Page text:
Extending the soil moisture data record of the U.S. Climate Reference Network (USCRN) and Soil Climate Analysis Network (SCAN)

Evan J. Coopersmith, Jesse E. Bell, Michael H. Cosh

Research output: Contribution to journalArticle

14 Scopus citations

Abstract

Soil moisture estimates are valuable for hydrologic modeling, drought prediction and management, climate change analysis, and agricultural decision support. However, in situ measurements of soil moisture have only become available within the past few decades with additional sensors being installed each year. Comparing newer in situ resources with older resources, previously required a period of cross-calibration, often requiring several years of data collection. One new technique to improve this issue is to develop a methodology to extend the in situ record backwards in time using a soil moisture model and ancillary available data sets. This study will extend the soil moisture record of the U.S. Climate Reference Network (USCRN) by calibrating a precipitation-driven model during the most recent few years when soil moisture data are available and applying that model backwards temporally in years where precipitation data are available and soil moisture data are not. This approach is validated by applying the technique to the Soil Climate Analysis Network (SCAN) where the same model is calibrated in recent years and validated during preceding years at locations with a sufficiently long soil moisture record. Results suggest that if two or three years of concurrent precipitation and soil moisture time series data are available, the calibrated model's parameters can be applied historically to produce RMSE values less than 0.033m3/m3. With this approach, in locations characterized by in situ sensors with short or intermittent data records, a model can now be used to fill the relevant gaps and improve the historical record as well.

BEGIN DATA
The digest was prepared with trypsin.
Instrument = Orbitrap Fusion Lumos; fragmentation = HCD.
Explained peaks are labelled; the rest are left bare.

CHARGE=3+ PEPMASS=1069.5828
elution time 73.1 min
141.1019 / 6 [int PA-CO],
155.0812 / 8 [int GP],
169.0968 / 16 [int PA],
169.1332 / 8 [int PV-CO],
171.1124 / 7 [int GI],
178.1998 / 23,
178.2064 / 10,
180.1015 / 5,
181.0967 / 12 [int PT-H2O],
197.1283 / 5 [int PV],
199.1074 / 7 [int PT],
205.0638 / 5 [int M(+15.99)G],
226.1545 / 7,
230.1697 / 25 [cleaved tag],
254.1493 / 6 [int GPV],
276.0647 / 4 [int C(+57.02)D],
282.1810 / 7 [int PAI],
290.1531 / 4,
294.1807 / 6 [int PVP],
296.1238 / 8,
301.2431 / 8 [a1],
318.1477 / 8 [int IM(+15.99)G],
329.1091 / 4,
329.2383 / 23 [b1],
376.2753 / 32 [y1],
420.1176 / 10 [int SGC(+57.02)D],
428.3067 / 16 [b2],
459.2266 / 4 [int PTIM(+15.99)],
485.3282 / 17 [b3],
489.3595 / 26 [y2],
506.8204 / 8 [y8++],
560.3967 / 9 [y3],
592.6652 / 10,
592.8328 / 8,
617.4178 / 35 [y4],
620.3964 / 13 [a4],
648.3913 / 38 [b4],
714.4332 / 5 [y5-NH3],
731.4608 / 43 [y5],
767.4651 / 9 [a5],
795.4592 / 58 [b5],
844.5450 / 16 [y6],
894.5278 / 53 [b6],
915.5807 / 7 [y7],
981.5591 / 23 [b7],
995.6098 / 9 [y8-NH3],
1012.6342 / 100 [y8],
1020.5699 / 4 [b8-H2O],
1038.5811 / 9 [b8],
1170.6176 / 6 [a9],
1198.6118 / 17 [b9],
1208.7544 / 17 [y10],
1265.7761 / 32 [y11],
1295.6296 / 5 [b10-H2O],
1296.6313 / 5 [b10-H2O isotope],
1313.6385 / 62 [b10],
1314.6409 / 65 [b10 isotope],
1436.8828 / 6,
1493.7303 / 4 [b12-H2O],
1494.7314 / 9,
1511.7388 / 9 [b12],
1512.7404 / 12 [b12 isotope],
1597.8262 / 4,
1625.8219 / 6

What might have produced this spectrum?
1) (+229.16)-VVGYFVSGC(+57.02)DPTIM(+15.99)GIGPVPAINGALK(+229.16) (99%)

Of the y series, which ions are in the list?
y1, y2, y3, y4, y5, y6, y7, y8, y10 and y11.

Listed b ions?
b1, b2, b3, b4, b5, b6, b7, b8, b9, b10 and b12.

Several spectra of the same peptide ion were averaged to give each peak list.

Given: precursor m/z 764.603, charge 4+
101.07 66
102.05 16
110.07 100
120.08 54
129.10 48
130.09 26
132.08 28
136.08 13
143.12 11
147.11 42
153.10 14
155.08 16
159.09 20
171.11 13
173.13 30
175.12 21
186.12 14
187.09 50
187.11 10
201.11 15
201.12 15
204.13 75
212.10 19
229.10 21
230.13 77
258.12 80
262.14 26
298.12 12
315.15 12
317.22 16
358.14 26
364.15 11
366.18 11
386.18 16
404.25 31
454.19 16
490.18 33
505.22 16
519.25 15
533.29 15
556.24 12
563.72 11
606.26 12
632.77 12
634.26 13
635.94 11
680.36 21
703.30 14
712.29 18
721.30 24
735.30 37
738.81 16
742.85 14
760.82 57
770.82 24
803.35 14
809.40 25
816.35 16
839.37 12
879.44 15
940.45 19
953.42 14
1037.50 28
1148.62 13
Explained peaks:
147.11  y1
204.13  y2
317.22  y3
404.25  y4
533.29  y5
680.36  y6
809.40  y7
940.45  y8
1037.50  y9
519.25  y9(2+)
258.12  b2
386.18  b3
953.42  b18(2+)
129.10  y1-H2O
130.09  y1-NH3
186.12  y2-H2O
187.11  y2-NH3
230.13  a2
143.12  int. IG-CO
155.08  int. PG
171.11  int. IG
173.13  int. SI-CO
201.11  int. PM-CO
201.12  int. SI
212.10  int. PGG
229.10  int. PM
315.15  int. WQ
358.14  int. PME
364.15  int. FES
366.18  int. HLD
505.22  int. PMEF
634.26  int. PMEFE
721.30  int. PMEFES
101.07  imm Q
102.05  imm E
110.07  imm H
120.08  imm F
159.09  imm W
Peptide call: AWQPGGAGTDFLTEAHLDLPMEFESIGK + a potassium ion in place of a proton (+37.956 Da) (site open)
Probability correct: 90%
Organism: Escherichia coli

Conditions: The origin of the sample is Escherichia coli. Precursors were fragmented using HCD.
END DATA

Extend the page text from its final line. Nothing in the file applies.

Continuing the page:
Original languageEnglish (US)
Pages (from-to)80-90
Number of pages11
JournalAdvances in Water Resources
Volume79
DOIs
StatePublished - May 1 2015

Keywords

  • Climate Reference Network
  • Genetic algorithms
  • Hydrologic modeling
  • Soil Climate Analysis Network
  • Soil moisture

ASJC Scopus subject areas

  • Water Science and Technology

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